USPS Looks to File 5 to 6 Percent Across-the-Board Rate Increase
The news was part of Postmaster General John E. Potter's keynote address yesterday at the National Postal Forum in Nashville, TN.
If the governors approve management's proposal, "our formal filing with the Postal Rate Commission will follow shortly," he said.
Potter explained how the Civil Service Retirement System Funding Reform Act of 2003 helped the USPS avoid overfunding its Civil Service retirement obligation "by reducing our payments to the program."
"These reduced payments, combined with our $8.8 billion in cumulative cost savings and five straight years of productivity gains, have allowed us to keep my pledge to hold rates steady until 2006," Potter said. With an improved revenue picture, plus the aggressive cost reductions of the past three years, "we likely would break even in 2006 and could have put off a rate increase until 2007."
But that won't happen unless the law is changed, he said.
"Because the 2003 Civil Service Retirement System legislation also called for the establishment of an escrow account beginning in 2006 of $3.1 billion," Potter said, "use of the money in the escrow account is subject to the direction of the Congress. Were we to be able to use these funds for operating expenses, there would be no rate increase until 2007."
The proposed 5 percent to 6 percent increase funds the escrow requirement, he said. It would raise the cost of a First-Class stamp by 2 cents, with comparable percentage increases for other classes as well.
Potter also said the agency has discussed management's proposal with mailing industry leaders for several weeks. The USPS thinks it is best for all parties to reach a settlement and avoid the 10-month litigation period that traditionally occurs in rate filings.
"I also want to assure everyone here that our filing is tied to the outcome of any legislation," he said. "When and if legislation is enacted that mitigates the $3.1 billion escrow requirement -- and I remain optimistic that will happen -- we will modify our filing."
Sen. Susan Collins, R-ME, who chairs the Senate Homeland Security and Governmental Affairs Committee, and fellow committee member Sen. Thomas Carper, D-DE, introduced their postal reform bill March 17. It repeals the escrow provision of the 2003 act. The escrow account would require contributions of $78 billion over 60 years. These savings would be used to pay off debt to the U.S. Treasury, fund healthcare liabilities and mitigate rate increases, Collins said.
Rep. John McHugh, R-NY, also introduced a bill repealing the escrow provision this year.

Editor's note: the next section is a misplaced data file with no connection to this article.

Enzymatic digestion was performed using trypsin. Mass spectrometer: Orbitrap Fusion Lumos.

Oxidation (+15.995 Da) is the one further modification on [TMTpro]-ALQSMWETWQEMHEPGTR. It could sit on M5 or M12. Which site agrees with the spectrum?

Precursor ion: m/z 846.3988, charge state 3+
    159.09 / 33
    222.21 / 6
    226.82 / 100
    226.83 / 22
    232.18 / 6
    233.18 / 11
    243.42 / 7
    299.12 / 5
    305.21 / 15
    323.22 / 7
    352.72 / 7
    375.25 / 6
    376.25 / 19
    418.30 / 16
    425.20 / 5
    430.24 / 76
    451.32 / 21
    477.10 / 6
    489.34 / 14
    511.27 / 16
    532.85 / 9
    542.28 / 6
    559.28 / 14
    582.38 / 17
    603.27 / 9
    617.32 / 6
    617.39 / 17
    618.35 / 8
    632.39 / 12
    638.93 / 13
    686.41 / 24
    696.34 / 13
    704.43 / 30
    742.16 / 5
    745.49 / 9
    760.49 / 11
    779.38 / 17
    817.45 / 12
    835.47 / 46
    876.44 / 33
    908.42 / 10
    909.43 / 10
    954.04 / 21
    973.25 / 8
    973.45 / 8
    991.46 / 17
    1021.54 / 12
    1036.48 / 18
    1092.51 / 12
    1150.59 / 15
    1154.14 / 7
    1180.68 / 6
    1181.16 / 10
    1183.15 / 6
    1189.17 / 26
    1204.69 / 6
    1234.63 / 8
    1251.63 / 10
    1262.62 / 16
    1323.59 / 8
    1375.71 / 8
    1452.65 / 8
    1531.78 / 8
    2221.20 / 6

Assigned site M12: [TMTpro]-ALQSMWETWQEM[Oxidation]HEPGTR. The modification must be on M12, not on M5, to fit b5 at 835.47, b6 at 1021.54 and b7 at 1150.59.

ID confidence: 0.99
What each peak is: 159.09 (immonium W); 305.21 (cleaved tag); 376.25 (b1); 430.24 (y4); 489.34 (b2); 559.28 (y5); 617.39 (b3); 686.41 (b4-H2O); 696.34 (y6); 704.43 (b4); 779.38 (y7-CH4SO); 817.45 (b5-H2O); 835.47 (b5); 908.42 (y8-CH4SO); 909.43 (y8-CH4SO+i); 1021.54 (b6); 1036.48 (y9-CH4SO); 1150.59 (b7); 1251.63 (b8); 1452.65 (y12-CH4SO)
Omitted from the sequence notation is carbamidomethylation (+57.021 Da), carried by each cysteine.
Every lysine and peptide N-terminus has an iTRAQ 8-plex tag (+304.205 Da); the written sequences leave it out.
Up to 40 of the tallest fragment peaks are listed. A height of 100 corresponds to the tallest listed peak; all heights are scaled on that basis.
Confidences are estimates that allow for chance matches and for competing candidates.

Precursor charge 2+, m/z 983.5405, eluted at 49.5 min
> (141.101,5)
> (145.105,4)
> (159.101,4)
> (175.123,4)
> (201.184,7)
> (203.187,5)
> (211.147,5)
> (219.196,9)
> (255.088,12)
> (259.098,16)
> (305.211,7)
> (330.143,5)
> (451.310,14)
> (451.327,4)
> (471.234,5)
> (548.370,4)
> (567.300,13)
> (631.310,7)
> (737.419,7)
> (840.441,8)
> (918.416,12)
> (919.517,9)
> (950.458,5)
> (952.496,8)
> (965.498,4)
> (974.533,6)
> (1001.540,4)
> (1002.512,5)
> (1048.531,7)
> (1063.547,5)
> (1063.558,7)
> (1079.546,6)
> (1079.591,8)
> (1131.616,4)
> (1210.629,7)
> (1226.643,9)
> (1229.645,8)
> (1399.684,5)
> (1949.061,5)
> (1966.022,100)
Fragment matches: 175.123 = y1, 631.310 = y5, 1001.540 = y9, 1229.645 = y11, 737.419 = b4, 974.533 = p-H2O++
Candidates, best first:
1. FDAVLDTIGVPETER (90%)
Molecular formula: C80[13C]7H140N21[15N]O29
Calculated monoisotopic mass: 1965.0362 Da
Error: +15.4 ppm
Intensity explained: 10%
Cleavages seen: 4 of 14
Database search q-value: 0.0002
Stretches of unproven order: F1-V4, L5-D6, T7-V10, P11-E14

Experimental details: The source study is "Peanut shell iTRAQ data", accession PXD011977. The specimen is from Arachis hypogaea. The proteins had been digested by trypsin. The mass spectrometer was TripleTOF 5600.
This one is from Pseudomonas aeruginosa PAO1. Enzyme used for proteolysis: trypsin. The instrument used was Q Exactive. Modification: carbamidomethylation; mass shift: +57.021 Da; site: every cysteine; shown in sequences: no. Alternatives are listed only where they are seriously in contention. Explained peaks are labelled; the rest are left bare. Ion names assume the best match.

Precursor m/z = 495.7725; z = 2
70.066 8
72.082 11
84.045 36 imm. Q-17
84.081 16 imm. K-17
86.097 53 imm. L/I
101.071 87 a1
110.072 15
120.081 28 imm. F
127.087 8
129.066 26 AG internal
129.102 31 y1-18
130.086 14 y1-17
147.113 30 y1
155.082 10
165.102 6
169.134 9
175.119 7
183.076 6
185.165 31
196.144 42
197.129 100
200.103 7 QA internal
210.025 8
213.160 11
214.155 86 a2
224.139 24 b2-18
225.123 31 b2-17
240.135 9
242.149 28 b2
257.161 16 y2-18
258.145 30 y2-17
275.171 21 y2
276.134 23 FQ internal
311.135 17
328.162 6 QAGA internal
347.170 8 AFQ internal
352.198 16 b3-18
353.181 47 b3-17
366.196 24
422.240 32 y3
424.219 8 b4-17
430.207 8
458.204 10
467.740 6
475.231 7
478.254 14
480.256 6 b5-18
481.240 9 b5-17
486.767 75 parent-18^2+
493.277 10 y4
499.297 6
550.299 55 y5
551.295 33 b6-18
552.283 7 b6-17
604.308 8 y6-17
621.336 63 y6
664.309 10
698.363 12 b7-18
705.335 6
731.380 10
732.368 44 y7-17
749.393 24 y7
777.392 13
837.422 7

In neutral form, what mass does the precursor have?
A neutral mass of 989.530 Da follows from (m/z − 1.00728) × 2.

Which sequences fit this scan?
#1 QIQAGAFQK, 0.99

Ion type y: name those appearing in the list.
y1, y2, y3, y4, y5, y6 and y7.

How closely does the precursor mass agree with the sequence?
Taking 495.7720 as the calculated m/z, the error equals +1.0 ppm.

Postal reform bills made it out of their respective House and Senate committees last year for the first time since postal reorganization 34 years ago, Potter said. Both bills last year eliminated the escrow fund.
"Had we taken a more traditional approach to this rate case, we would have filed for a double-digit rate increase with the notion of holding rates stable for two years," Potter said. "I did not think that was in the best interest of the industry. I know that everyone here is concerned about the impact of the escrow funding."
Potter discussed other issues, such as his wish to cut by 50 percent the amount of undeliverable-as-addressed mail. Potter also said he envisions:
· A seamless acceptance process "where your electronic manifest is verified online."
· Annual increases in postal productivity becoming the norm.
· Annual pricing adjustments, to end forever discussions of "rate shock."
· Creating pricing models that "make sense for you and for us," he said.
Potter said the agency expects to have its Transformation Plan 2006-2010 ready to distribute to stakeholders by Sept. 30. To obtain ideas for the plan, he said, the agency will reach out to Postal Customer Councils and the Mailers Technical Advisory Committee. Customers can provide feedback to the USPS on www.usps.com, as well as at this week's postal forum.
"The new Transformation Plan will not be just a 'to-do' list etched in stone," he said. "We'll revise and update it every year to accommodate your changing needs and the changing needs of the mailing industry."
Potter also offered mail-related success stories.
"Who would have thought that a small company like Netflix would become a major success story by relying on the mail?" he said. "And now, Blockbuster and Wal-Mart are taking the same approach with their DVD rentals: They're using the mail.
"Look at direct mail catalogers who at one time thought they could rely on the Internet exclusively to reach customers. Now, they've found the marriage of mail and the Internet has doubled customer sales."
Melissa Campanelli covers postal news, CRM and database marketing for DM News and DMNews.com. To keep up with the latest developments in these areas, subscribe to our daily and weekly e-mail newsletters by visiting www.dmnews.com/newsletters